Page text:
When George W. Bush was President, not everyone cared for his assertions that America was engaged in a “global war on terror.” Among the critics was the bipartisan 9/11 Commission, whose 2004 report argued that “the enemy is not just ‘terrorism,’ some generic evil. This vagueness blurs the strategy. The catastrophic threat at this moment in history is more specific. It is the threat posed by Islamist terrorism — especially the al Qaeda network, its affiliates, and its ideology.”
Secretary of State Hillary Clinton on Monday made explicit what some observers had already noticed: Her boss has scrapped his predecessor’s formulation. “The Administration has stopped using the phrase, and I think that speaks for itself,” Mrs. Clinton told reporters en route to an international conference on Afghanistan. “I have not heard it used. I have not gotten any directive about using it or not using it. It is just not being used.”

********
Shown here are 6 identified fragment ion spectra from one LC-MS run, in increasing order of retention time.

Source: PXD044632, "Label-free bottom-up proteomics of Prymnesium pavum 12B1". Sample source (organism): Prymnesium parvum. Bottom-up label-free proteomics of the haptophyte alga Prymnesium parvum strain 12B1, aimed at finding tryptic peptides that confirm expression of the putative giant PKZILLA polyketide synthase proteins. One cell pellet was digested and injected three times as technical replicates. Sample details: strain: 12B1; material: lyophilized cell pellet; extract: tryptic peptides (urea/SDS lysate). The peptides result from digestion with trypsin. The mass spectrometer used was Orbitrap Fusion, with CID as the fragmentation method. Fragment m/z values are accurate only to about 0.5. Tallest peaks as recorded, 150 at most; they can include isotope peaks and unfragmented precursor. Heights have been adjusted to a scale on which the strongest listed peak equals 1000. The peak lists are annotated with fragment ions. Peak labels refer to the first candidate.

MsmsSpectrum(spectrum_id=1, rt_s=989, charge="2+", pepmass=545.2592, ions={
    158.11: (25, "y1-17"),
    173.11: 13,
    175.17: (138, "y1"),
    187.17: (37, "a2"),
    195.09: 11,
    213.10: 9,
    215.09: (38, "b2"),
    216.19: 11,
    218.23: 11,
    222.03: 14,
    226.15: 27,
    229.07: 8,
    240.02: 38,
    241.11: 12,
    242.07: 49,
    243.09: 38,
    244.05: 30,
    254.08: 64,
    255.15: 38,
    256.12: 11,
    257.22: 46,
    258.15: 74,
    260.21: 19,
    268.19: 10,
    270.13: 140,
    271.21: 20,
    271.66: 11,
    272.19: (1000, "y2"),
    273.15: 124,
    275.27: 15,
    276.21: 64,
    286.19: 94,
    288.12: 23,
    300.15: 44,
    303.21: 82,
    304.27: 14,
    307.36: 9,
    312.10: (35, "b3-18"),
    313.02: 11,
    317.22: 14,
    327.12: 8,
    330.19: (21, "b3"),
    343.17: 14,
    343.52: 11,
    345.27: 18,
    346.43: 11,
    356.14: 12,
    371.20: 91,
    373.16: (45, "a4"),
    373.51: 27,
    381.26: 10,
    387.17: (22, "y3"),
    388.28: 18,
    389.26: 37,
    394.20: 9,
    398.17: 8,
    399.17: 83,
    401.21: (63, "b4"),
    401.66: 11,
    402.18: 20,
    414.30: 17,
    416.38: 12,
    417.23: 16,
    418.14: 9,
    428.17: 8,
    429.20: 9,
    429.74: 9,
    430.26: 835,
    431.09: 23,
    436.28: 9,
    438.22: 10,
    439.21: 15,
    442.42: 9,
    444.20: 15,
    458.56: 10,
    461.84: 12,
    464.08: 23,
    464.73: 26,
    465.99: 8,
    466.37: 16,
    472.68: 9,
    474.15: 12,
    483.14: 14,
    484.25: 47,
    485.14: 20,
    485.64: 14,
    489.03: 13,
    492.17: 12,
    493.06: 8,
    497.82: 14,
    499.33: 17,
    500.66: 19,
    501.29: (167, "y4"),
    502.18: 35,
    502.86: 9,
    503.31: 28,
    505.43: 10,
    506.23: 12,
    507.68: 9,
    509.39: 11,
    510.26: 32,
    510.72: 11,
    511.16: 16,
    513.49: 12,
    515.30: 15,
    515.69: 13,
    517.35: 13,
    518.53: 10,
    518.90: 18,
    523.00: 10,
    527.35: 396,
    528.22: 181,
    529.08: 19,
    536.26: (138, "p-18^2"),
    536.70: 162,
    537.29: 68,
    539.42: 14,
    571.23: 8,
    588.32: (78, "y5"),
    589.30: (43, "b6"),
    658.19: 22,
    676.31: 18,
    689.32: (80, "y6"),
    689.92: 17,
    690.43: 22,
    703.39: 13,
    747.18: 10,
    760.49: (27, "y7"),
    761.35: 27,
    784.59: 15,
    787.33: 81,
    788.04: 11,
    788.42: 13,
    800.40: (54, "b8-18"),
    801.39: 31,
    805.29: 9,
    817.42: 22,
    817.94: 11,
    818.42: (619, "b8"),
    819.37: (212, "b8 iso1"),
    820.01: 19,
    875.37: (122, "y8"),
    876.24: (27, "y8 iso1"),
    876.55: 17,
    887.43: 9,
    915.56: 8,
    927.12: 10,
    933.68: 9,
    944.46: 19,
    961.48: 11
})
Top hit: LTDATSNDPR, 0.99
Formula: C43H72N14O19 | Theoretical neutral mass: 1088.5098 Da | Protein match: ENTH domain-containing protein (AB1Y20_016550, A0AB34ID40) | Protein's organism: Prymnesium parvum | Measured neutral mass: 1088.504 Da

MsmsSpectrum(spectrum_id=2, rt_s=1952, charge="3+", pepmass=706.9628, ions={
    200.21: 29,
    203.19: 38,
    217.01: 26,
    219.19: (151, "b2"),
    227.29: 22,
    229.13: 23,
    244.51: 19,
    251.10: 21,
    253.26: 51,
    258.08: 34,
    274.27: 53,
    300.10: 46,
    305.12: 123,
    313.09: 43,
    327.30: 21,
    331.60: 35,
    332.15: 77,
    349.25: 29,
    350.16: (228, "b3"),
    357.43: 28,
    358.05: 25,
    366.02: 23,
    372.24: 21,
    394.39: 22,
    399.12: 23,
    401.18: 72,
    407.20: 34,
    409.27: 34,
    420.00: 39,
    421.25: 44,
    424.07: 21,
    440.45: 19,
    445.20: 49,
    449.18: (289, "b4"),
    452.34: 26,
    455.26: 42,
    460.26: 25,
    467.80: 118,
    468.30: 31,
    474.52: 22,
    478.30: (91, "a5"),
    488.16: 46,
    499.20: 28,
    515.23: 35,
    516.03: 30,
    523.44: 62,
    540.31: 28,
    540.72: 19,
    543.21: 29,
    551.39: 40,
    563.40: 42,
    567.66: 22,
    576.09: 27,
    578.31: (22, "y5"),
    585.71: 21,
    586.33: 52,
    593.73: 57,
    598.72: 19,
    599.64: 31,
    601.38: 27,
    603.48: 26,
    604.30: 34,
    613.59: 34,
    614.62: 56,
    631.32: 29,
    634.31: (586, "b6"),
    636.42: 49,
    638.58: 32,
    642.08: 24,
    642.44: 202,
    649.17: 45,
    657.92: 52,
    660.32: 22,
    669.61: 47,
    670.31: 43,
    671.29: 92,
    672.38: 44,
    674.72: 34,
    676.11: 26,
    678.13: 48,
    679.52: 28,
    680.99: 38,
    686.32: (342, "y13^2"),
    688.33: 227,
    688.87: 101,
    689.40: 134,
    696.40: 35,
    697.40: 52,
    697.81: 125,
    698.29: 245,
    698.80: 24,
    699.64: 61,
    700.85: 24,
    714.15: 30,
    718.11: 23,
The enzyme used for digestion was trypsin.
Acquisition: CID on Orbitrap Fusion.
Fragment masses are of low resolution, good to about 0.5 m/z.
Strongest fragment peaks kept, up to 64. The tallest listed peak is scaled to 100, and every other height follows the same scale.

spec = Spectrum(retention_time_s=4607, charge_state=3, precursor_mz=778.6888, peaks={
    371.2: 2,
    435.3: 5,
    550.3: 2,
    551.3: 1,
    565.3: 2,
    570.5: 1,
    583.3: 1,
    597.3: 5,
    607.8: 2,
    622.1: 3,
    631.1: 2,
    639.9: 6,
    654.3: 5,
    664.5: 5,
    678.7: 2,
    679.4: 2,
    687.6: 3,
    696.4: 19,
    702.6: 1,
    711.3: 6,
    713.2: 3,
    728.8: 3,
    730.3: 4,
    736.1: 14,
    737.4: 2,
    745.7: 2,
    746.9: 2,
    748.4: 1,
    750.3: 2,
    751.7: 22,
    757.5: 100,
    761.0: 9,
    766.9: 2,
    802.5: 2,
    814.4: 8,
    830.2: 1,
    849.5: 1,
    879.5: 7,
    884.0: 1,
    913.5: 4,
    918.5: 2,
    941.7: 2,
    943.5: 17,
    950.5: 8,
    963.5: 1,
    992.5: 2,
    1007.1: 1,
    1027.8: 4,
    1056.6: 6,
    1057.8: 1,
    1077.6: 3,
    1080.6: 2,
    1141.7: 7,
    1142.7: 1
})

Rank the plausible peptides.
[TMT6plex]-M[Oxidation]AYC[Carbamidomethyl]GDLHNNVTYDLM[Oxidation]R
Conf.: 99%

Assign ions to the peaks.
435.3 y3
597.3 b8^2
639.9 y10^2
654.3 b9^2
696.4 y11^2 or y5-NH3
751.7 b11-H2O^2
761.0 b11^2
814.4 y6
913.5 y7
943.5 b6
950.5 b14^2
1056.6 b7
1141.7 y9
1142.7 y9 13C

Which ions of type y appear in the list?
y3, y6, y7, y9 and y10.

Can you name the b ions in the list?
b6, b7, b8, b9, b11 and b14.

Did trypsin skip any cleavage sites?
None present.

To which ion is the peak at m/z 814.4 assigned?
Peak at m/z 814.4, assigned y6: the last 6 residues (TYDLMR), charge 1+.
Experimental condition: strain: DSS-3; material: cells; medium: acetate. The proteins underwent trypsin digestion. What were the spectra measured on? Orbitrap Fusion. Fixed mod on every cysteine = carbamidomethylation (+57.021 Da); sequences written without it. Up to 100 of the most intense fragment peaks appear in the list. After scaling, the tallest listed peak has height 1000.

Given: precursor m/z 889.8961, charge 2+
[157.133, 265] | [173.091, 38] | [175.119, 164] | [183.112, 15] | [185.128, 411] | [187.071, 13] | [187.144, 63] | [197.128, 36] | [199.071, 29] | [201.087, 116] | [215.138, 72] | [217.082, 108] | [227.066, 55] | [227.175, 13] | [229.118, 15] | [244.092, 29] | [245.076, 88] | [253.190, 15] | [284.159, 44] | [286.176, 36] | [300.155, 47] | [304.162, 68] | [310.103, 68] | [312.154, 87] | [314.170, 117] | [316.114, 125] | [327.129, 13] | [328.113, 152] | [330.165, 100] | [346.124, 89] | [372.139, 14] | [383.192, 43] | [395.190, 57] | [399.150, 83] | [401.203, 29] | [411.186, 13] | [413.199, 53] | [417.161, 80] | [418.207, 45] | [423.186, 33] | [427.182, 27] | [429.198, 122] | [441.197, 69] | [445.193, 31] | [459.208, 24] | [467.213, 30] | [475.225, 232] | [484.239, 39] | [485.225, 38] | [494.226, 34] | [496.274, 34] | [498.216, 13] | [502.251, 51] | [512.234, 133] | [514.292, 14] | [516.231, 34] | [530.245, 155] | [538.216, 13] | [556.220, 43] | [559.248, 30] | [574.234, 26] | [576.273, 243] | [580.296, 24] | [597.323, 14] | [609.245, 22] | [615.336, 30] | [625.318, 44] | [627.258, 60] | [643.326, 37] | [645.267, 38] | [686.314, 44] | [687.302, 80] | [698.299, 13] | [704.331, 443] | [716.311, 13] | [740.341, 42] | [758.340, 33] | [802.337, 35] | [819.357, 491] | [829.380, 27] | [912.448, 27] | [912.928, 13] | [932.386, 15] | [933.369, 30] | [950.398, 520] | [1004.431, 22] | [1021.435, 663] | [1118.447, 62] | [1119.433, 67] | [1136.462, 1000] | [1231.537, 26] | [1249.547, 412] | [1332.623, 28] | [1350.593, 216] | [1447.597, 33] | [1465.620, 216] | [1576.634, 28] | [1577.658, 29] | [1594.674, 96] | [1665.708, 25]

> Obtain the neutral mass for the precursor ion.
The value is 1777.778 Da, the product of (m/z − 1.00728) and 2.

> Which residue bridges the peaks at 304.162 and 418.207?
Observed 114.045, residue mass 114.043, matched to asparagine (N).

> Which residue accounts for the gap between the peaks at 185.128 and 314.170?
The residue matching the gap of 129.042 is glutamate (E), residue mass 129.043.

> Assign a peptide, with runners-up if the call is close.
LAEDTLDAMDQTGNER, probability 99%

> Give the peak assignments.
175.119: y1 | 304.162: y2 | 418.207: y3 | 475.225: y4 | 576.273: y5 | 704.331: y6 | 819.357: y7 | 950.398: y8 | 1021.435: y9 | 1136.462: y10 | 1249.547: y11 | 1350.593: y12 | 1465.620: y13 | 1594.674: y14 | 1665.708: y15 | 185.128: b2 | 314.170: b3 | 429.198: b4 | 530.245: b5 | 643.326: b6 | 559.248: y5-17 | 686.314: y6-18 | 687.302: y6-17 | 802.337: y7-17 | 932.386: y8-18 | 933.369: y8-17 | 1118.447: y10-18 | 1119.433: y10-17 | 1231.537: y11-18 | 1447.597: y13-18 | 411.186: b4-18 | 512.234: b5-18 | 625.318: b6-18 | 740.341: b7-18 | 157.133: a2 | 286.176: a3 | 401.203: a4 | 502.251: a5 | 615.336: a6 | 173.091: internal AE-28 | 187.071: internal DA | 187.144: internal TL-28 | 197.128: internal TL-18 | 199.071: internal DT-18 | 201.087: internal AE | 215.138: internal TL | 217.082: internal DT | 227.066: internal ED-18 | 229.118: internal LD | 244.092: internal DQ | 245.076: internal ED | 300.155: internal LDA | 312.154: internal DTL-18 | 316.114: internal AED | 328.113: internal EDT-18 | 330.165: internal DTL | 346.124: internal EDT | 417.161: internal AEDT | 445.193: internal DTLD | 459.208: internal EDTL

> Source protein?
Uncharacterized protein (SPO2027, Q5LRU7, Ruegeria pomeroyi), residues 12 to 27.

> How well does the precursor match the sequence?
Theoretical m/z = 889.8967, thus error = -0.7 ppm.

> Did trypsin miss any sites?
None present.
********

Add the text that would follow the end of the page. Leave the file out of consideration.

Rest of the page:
But whereas the 9/11 Commission counseled clarity, the new Administration is emitting a haze of obfuscation. The Pentagon’s preferred term is “overseas contingency operations,” a bit of military jargon of which “overseas” is the only part recognizable in plain English, and which obscures the key point that the war — sorry, the “operations” — began in earnest only after terrorists attacked American cities.